I tried out the brush on sealant with Amelia. Unlike my initial test subject, Narcissa, brush on sealant can be a little temperamental.
DUST! DUST! DUST! I had to start over and wipe her until I got an unblemished surface.
What is great about using brush on sealant is how smoothly and evenly pastels adhere to it. Unfortunately, unlike Narcissa, the blush work rubbed off when I tried to apply another coating of brush on sealant. The brush on sealant itself retained something of a shiny, somewhat sticky surface.
The brush on sealant had to be resealed with Mr. Super Clear to keep the blush work intact and to remove the overall stickiness of the brush on sealant.
I’m saving a few layers of MSC just by using the brush on sealant as the initial layer. Later color layers seem to stand out even more as a result.
I think several layers of MSC might actually be clouding the plastic surface a bit causing the finished colors to look duller. Amelia was completed with only three layers: 1) Brush on Sealant, 2) MSC (to seal the brush on and do the rest of the repaint), and 3) Finish.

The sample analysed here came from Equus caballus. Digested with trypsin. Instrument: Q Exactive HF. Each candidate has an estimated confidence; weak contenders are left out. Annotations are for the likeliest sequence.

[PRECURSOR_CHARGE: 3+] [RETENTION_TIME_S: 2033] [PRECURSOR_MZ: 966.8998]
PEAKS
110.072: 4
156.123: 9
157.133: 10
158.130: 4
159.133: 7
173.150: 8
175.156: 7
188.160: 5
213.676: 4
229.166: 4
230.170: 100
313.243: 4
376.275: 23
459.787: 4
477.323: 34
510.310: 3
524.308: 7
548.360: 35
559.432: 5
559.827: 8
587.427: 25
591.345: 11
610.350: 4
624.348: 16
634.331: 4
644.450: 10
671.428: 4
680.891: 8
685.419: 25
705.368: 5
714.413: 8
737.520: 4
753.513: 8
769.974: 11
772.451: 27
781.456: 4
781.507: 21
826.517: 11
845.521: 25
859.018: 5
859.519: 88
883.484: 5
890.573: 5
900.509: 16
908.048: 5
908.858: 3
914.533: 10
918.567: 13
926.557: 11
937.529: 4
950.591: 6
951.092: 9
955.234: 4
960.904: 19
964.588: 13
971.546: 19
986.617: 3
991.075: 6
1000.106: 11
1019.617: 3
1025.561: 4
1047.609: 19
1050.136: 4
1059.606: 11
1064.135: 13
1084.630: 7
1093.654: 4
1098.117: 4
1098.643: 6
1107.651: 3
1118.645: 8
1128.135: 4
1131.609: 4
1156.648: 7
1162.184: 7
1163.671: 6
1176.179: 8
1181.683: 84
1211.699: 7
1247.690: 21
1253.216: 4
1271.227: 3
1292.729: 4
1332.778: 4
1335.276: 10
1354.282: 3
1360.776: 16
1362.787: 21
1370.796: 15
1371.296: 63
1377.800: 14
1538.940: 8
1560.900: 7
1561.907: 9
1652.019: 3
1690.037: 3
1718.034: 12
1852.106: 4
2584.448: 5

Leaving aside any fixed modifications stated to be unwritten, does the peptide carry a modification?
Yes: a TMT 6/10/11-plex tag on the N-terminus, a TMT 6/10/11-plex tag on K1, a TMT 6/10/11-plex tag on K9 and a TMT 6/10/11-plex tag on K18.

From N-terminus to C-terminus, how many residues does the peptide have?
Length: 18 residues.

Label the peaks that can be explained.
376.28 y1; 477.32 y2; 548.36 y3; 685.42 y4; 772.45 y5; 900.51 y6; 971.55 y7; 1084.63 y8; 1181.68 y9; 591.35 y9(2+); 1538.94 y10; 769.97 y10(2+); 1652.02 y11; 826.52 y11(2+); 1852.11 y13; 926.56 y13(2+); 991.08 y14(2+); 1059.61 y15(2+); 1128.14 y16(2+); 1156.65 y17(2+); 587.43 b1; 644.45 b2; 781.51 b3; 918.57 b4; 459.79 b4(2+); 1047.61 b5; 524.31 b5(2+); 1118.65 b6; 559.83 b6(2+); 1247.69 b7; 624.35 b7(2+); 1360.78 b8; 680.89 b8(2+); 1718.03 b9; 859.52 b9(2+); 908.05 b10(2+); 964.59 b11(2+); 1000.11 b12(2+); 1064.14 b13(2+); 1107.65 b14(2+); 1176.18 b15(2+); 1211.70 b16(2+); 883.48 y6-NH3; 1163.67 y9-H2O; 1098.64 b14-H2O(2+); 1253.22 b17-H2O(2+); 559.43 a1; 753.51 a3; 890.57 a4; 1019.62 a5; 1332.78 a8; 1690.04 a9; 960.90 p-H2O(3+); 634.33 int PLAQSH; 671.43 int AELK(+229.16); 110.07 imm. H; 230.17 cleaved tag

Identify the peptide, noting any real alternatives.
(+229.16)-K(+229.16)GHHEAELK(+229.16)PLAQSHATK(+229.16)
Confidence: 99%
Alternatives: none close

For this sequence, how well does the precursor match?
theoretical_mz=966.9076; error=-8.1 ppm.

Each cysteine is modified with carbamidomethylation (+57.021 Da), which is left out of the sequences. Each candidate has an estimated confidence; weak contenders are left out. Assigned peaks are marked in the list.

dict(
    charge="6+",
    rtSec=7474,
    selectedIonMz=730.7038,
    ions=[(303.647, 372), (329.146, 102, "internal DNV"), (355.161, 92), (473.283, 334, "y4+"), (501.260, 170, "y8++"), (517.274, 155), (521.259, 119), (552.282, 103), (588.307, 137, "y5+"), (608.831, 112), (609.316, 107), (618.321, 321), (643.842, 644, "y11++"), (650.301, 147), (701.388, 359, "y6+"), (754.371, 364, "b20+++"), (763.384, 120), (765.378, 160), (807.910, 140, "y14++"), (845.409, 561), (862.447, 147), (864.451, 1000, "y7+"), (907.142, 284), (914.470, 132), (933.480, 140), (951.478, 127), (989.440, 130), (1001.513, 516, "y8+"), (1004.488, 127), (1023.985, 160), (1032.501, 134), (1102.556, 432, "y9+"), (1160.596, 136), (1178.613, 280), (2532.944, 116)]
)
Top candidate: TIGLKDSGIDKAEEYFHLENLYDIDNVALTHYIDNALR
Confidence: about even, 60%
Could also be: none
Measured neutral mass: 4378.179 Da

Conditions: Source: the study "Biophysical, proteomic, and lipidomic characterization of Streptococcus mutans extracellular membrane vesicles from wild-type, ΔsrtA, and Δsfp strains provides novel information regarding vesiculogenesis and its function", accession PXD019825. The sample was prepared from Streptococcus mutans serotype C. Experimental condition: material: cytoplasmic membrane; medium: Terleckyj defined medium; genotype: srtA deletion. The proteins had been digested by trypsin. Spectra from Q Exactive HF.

I’m not even sure if the third layer of MSC is necessary as a finish. I applied it as a precaution to protect the actual paint work even though they looked like they were going to stay on. It also doubles to level the paint brush texture making the painted surfaces look more natural. Applying the gloss brings back the color since the MSC finish dulled it.
For those curious about Amelia’s body, it was inspired by Cherry of Studio Killers. I wanted to try a variant that was based on Monster High’s Frankie Stein. Her body was modified with Apoxie sculpt to be more curvier but without sacrificing movement. Her stitches are really nice but they have a tendency to snag clothing.
More photos of Amelia’s body below: